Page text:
- Is a spatial interchange format (e.g. the recent 'SpatDIF' proposals) practical and/or desirable? What are the implications of combining low level (i.e. implementation specific) and high level (i.e. human-meaningful) descriptors in a single format?

3) Techniques and implementations
- What are the current solutions to software control of (especially large-scale) multichannel systems?
- What future developments will be possible and/or desirable?
- What role should performance (in the broadest sense) play in spatialisation, whether for pragmatic or aesthetic reasons?

4) Accessibility
- To what extent do the new large-scale multichannel systems represent a return to the historical accessibility problems of electroacoustic and computer music? Are we seeing a return to the 'institutionalisation' of electroacoustic music and sound art? To what extent (if any) does the availability of relatively inexpensive commodity hardware (powerful computers, MOTU 24I/O interfaces, etc.) help with this problem?

5) Hybridisation
- Historically, different approaches and techniques have exhibited particular strengths and weaknesses, while attracting (sometimes almost religious) communities of advocates, who (perhaps for reasons of technical limitation as much as anything else) made use of these techniques relatively exclusively. Given the current state of the art, what advantages or disadvantages do hybrid approaches present to the user?

As always, submissions related to the theme are encouraged; however, those that fall outside the scope of this theme are always welcome.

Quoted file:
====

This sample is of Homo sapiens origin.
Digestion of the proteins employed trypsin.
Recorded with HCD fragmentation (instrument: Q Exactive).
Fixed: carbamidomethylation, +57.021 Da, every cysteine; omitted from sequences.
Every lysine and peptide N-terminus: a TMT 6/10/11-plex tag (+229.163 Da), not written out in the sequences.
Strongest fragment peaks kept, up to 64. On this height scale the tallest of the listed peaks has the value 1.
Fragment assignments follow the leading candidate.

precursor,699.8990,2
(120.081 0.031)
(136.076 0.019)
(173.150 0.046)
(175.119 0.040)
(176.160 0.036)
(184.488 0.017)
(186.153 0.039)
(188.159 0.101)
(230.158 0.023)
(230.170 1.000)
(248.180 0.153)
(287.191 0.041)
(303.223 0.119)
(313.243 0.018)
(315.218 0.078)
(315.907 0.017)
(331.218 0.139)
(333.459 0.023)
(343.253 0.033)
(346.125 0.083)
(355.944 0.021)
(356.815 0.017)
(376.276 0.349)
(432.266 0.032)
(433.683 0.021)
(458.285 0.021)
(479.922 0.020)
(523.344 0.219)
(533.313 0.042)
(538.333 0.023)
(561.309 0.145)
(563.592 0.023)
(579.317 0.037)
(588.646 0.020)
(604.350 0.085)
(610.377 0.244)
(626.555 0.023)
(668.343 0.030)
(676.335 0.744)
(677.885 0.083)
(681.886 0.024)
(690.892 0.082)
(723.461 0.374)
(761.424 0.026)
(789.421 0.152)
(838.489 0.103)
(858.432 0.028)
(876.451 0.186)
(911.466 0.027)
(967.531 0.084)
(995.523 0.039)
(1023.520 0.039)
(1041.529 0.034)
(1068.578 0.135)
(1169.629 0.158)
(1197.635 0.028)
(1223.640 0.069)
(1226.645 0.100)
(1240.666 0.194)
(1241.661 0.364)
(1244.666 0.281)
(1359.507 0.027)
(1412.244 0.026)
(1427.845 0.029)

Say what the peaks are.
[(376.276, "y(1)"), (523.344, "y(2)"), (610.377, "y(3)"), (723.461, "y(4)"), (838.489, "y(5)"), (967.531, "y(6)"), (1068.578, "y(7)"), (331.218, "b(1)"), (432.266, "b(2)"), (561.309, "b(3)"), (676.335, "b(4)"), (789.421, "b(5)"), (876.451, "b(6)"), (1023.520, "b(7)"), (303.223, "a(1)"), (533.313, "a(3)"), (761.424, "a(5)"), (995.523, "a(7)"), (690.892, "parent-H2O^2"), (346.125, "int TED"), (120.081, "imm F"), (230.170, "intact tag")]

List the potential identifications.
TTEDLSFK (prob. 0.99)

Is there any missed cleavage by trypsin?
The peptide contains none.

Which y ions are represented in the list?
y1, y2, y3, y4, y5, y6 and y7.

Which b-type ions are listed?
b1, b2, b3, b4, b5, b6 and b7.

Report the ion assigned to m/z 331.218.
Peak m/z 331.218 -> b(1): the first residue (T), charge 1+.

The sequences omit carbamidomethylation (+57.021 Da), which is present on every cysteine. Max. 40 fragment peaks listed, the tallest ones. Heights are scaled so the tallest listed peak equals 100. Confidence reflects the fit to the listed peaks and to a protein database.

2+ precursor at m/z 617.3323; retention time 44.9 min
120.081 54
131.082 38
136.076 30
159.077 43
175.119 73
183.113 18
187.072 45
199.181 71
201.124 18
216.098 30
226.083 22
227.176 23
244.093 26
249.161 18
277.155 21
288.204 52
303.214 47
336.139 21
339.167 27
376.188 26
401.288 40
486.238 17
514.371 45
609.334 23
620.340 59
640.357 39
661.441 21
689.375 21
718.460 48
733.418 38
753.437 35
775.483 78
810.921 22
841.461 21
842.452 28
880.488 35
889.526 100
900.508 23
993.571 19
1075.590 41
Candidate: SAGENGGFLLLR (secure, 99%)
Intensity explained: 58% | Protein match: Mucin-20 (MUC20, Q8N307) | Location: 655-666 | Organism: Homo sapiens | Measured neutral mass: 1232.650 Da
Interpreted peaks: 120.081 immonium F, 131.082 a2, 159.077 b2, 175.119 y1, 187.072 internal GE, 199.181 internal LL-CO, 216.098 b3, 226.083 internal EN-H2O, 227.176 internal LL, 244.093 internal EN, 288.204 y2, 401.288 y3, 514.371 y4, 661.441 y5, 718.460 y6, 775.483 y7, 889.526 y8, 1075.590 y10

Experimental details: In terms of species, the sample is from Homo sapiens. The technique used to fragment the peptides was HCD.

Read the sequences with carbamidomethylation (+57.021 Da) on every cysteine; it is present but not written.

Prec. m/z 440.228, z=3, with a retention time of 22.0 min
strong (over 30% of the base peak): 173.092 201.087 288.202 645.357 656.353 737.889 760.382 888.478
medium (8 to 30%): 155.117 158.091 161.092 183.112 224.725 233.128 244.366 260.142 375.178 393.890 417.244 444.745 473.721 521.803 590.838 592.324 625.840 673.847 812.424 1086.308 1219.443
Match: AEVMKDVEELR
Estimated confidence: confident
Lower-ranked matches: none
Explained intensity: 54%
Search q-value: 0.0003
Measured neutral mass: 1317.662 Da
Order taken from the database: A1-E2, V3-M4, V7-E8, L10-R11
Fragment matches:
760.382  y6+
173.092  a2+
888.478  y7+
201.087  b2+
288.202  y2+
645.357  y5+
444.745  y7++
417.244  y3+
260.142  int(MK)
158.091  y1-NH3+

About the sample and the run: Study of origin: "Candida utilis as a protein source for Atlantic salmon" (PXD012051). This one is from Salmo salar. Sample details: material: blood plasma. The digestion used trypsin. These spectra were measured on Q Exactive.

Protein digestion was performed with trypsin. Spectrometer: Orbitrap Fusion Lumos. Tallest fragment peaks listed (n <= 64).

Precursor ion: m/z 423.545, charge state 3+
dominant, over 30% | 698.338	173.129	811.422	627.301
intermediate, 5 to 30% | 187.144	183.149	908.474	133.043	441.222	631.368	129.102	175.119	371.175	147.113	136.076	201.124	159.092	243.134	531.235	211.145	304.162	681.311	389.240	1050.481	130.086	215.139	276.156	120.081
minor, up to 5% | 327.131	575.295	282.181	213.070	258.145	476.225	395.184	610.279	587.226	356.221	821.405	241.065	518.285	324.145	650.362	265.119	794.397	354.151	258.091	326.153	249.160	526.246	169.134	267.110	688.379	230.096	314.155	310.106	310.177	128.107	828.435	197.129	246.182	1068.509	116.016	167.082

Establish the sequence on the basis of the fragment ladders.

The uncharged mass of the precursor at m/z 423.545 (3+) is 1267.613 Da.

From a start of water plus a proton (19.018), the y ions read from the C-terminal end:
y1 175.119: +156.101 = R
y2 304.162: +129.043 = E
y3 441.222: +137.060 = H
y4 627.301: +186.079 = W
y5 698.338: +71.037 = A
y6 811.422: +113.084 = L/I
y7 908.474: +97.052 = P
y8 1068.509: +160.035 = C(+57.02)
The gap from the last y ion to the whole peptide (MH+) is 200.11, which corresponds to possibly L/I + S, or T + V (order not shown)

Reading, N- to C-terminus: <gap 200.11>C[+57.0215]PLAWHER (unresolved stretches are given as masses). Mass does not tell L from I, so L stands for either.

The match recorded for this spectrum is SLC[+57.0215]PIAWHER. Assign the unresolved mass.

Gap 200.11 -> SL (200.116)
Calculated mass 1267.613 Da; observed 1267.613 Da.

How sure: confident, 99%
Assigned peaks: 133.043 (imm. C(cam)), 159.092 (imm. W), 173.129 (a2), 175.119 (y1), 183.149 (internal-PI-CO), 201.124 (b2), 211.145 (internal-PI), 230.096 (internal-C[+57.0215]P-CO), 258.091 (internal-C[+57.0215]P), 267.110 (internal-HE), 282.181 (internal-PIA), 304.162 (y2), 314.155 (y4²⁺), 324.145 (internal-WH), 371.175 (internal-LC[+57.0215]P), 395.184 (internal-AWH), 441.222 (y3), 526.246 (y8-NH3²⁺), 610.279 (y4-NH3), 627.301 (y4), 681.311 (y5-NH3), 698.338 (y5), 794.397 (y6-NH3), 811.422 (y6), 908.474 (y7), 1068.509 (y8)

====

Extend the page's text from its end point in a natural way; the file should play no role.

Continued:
Deadline for submissions is 15 January 2010. Submissions may consist of papers, with optional supporting short compositions or excerpts, audio-visual documentation of performances and/or other aspects related to your submission that can be placed onto a DVD and the CUP website for “Organised Sound”. Supporting audio and audio-visual material will be presented as part of the journal's annual DVD-ROM which will appear with issue 15/3 as well on the journal’s website.


Notes for Contributors and further details can be obtained from the inside back cover of published issues of Organised Sound or at the following url:

http://journals.cambridge.org/action/displayMoreInfo?jid=OSO&type=ifc (and download the pdf)

Properly formatted email submissions and general queries should be sent to: os@dmu.ac.uk, not to the guest editors.

Hard copy of articles and images (only when requested) and other material (e.g., sound and audio-visual files, etc. – normally max. 15’ sound files or 8’ movie files) should be submitted to:

Prof. Leigh Landy
Organised Sound
Clephan Building
De Montfort University
Leicester LE1 9BH, UK.

Editor: Leigh Landy
Associate Editors: Ross Kirk and Richard Orton
Regional Editors: Joel Chadabe, Kenneth Fields, Eduardo Miranda, Jøran Rudi, Barry Truax, Ian Whalley, David Worrall
International Editorial Board: Marc Battier, Hannah Bosma, Alessandro Cipriani, Simon Emmerson, Rajmil Fischman, David Howard, Rosemary Mountain, Tony Myatt, Jean-Claude Risset, Francis Rumsey, Margaret Schedel, Mary Simoni